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Setanta Books : Jake Michaels : c. 1950


c.1950 documents the Mennonites of Belize. Initially in search of a place to practice their traditions freely, the community have made the country their home for the last 70 years.

The sun was high, and the jungle was in flames when we turned down a gravel road. As we approached the fire, a few of the men were burning the forest, clearing land for future families. Amidst this blaze was the first time I saw them.

In the distance, homesteads dotted the lush green hills; in each of these a family had their slice of paradise. The landscape recalled the simple agricultural society of the American midwest in the 1950s: a placid utopia frozen in time, sprung from the seeds past generations had planted.

As dusk approached, the pastor of the first village gave me permission to photograph the community’s families. I was struck by the near-silence of the land, only interrupted by the sound of horses’ hooves and wooden wheels.

These buggies were often driven by young children with surprising authority.

The young here are given responsibility at an early age, not only in the home but in society as a whole.

The family is organised around labour, with the men working in the field and workshops: repairing farming equipment and machinery; and the women and younger children run the household, preparing meals, feeding the animals, and mending clothes.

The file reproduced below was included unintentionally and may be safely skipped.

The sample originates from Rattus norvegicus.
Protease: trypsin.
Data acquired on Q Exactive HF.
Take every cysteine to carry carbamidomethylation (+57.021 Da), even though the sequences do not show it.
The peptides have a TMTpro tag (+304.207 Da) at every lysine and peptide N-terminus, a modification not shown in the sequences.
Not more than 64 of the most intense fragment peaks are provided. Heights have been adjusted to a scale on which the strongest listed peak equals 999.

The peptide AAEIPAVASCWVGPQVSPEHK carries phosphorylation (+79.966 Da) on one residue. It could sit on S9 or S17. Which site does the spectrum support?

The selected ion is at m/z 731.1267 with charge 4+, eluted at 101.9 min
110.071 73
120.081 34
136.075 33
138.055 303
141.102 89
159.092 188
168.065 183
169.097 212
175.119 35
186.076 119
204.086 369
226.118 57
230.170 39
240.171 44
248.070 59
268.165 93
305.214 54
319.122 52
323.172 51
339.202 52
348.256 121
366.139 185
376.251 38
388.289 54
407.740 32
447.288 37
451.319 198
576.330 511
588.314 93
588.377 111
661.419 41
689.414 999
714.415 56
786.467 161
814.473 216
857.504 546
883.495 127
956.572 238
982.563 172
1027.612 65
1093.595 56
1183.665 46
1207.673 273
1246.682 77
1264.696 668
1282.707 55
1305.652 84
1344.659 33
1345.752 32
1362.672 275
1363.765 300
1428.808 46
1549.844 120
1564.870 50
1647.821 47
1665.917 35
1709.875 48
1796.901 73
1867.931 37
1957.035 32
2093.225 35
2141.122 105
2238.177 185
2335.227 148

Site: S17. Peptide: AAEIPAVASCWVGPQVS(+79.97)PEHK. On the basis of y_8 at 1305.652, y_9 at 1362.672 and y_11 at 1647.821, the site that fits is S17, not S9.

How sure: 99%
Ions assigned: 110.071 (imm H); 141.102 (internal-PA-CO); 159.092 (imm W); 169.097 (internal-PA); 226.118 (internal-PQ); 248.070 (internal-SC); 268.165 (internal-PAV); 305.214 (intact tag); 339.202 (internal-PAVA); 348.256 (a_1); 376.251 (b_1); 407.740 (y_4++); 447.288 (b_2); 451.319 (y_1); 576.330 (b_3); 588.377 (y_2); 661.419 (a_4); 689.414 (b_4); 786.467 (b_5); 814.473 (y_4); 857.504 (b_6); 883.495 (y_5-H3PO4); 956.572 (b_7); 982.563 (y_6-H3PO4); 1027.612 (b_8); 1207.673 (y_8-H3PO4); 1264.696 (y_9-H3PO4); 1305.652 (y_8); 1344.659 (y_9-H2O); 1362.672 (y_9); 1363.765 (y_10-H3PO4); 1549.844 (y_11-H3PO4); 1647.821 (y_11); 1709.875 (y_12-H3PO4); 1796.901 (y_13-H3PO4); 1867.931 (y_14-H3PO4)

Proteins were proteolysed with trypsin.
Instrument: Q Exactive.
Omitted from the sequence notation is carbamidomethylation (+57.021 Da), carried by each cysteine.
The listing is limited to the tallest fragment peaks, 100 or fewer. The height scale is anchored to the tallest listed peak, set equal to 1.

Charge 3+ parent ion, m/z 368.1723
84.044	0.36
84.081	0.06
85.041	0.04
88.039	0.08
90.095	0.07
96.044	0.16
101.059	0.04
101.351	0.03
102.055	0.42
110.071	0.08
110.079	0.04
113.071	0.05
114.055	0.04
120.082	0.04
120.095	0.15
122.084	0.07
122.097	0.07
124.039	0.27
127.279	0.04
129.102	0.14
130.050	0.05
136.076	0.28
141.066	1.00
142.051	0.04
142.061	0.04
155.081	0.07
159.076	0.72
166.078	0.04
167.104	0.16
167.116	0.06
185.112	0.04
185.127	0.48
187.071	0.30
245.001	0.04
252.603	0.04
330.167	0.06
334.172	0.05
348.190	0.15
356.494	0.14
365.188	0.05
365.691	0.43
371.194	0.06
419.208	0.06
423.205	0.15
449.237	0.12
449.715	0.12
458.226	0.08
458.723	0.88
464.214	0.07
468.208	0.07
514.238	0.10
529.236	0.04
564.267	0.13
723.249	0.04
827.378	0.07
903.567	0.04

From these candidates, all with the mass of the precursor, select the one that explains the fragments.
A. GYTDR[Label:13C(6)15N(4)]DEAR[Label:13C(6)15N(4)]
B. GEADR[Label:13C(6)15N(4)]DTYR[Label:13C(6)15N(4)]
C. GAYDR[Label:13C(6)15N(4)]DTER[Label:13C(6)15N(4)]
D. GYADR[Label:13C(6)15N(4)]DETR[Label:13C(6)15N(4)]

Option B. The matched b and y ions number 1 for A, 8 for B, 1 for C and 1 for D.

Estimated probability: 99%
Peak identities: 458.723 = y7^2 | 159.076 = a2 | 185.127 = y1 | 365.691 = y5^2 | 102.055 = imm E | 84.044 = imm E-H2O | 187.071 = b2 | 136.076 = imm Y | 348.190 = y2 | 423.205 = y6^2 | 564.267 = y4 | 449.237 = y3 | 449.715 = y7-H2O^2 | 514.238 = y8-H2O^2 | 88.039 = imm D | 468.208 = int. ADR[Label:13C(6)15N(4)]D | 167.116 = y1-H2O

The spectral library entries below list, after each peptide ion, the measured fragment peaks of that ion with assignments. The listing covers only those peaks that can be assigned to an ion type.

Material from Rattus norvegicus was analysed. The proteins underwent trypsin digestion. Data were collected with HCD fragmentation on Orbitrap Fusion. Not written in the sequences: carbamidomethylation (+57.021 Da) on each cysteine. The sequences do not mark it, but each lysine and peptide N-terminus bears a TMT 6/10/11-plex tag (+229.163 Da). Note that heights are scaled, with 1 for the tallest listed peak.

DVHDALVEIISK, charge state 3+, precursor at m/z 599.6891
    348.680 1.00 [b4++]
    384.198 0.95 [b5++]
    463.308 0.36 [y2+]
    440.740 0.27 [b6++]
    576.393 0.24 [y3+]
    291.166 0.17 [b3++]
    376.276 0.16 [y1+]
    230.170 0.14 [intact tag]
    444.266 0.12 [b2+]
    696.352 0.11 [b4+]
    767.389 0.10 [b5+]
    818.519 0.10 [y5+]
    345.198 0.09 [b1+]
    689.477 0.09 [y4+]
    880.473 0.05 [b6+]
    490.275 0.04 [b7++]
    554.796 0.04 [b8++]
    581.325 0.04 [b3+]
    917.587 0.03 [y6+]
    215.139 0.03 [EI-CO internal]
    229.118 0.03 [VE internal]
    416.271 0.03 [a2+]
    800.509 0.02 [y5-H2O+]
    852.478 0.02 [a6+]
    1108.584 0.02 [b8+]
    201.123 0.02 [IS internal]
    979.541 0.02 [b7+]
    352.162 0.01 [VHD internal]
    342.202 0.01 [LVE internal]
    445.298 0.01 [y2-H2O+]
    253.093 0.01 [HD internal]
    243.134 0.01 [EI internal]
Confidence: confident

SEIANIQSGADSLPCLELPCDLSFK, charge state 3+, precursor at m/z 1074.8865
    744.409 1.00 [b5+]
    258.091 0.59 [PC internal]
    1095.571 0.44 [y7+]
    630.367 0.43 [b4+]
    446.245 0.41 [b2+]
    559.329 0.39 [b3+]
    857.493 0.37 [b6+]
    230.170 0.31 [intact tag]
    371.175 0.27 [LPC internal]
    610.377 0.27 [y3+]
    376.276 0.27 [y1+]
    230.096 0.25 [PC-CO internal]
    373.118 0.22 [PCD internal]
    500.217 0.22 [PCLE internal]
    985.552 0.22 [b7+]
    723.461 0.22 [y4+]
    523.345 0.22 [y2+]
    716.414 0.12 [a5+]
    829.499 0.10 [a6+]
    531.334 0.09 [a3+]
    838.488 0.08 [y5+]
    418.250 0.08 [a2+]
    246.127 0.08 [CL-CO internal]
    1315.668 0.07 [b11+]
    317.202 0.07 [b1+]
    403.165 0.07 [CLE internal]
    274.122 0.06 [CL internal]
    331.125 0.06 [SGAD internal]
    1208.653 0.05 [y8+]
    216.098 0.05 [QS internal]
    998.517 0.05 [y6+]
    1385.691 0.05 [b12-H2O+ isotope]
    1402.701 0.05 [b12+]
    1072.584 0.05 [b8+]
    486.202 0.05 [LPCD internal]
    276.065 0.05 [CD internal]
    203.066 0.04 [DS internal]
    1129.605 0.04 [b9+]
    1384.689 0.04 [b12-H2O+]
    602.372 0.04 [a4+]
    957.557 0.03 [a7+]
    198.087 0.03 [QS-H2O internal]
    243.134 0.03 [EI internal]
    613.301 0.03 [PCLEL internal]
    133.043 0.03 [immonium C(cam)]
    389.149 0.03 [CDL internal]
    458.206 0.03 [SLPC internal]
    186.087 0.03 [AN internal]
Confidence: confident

The scene is not absent from modern intrusions. On Sundays, when the kids are allowed, they listen to reggaeton on a small speaker. Other community members drink Coca Cola daily, and the odd click off of a camera or glow of a cell phone are not entirely out of the ordinary.

Despite modern nuances, family and tradition bind this community, and their way of life is richly preserved. Their simple vision of society provides the rest of us with a mirror: one is left marvelling more at the pace our own lives are changing rather than how theirs stays the same. I hope that c.1950 reminds us that it’s humans who make their social world based on a shared vision, and another one is always possible.

Jake Michaels 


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